With a boost from the Republican-led Senate, President Trump has now confirmed 200 federal judges. Each one has a life term, representing a legacy that could extend for a generation.

The president often trumpets the achievement in speeches and on Twitter. But the credit belongs as much to Senate Majority Leader Mitch McConnell, R-Ky., who took a victory lap last week.

Tennessee officials are expected to take the first step toward removing the bust of Confederate General Nathan Bedford Forrest from inside the Capitol.

Gov. Bill Lee says he will convene the State Capitol Commission to meet and vote next week.

Tennessee law gives the commission the first say on the bust, but even if it supports removal, there’s no guarantee it would move. It would set up a much lengthier review by the Tennessee Historical Commission — deliberations that Lee says he support.

“This process is the opposite of the mob rule that unfortunately has been dominating the national headlines around historical displays,” he says. “I have confidence that our process here in Tennessee, with the capitol commission, will be fair and representative of Tennesseans.”

President Trump is escalating his fight with Congress over a broad bipartisan effort to rename military installations named for figures from the Confederacy, threatening to veto an annual defense bill if it includes the provision.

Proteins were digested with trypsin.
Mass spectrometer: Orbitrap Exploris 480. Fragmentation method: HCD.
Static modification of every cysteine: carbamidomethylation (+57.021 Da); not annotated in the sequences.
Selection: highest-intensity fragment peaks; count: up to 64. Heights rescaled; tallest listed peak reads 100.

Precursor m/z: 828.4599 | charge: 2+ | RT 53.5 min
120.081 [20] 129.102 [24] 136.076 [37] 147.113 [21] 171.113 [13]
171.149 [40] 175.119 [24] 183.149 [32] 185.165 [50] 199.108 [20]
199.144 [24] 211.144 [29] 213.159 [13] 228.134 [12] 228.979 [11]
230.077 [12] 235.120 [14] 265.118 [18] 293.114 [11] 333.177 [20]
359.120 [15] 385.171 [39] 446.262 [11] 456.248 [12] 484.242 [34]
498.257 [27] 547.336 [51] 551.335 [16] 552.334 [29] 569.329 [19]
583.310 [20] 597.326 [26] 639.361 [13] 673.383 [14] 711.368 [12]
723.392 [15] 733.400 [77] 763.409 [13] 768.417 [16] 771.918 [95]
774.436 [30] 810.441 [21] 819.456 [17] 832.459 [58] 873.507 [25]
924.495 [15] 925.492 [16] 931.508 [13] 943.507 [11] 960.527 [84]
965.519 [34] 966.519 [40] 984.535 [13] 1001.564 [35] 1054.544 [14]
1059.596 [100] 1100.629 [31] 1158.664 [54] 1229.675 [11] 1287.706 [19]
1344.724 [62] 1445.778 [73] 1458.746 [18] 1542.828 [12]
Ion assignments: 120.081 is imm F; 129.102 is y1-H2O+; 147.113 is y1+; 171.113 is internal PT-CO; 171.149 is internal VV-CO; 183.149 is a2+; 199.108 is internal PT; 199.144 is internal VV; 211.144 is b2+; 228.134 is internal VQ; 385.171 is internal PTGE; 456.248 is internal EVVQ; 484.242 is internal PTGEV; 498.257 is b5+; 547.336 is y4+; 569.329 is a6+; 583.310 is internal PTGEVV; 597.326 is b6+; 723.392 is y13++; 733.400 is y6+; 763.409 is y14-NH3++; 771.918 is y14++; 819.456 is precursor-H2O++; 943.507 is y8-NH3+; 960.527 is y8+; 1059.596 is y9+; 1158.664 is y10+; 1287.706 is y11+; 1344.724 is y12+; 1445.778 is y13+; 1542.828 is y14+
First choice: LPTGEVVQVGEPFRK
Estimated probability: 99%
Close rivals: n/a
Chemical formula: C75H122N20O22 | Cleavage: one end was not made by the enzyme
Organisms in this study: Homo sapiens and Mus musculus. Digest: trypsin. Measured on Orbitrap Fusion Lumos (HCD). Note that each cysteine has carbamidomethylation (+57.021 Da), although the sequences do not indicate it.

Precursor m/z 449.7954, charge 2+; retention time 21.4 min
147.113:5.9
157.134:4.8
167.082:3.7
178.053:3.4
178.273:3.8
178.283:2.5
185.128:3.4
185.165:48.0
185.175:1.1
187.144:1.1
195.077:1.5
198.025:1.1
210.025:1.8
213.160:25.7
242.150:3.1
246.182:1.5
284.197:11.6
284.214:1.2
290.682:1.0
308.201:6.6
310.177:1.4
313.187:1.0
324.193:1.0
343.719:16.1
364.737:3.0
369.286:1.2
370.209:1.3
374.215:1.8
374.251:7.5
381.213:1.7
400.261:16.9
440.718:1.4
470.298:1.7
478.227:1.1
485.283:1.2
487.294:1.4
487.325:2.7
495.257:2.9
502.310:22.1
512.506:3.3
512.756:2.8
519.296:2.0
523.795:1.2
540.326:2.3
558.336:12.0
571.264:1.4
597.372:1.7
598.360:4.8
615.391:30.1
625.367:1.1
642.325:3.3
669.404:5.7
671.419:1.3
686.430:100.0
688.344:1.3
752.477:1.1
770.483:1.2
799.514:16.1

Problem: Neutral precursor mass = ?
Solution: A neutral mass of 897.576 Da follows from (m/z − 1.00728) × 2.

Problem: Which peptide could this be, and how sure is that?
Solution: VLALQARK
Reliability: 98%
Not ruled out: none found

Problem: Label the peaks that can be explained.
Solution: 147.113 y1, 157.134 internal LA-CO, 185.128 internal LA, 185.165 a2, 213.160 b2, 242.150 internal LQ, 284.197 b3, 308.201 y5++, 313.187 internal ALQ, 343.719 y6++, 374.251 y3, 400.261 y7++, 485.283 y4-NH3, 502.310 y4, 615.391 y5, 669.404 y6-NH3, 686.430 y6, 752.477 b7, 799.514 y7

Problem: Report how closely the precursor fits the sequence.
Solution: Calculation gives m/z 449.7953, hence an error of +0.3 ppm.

The Senate is debating the National Defense Authorization Act, which already includes the provision backed by most members of the Senate panel. Meanwhile, a bipartisan group of House lawmakers is looking to add the change as part of ongoing negotiations for its version of the defense legislation.

John Boyle

Indiana has joined more than 20 other states that have banned drivers from using handheld devices while operating a vehicle.

House Bill 1070 goes into effect Wednesday after being signed by Gov. Eric Holcomb in March. The legislation means drivers will no longer be allowed to hold cell phones or other devices in their hands while a vehicle is in motion.

In 2011, a similar – though less restrictive law – that banned texting was passed by the Indiana General Assembly. But Sen. Ron Grooms, a sponsor of the new legislation, said it was too difficult to enforce.

Bytemarks via Creative Commons

The state of Kentucky has hired an outside contractor to speed up the processing of unemployment claims. The coronavirus created nearly one million jobless claims in the commonwealth. 

Gov. Andy Beshear's administration has entered into a one-month contract with Ernst and Young to fix the massive backlog of applications. Three hundred of the accounting firm’s employees will begin processing claims on Monday, July 6. During a news conference on Tuesday, Beshear acknowledged the public's frustration with busy phone lines and lack of in-person assistance.

“The reality that we hear is that they can’t get somebody talking to them to fix their claim. We’re quadrupling our workforce," Beshear said. "They’re going to start calling people with the oldest claims first.”

Updated 8:15 p.m. ET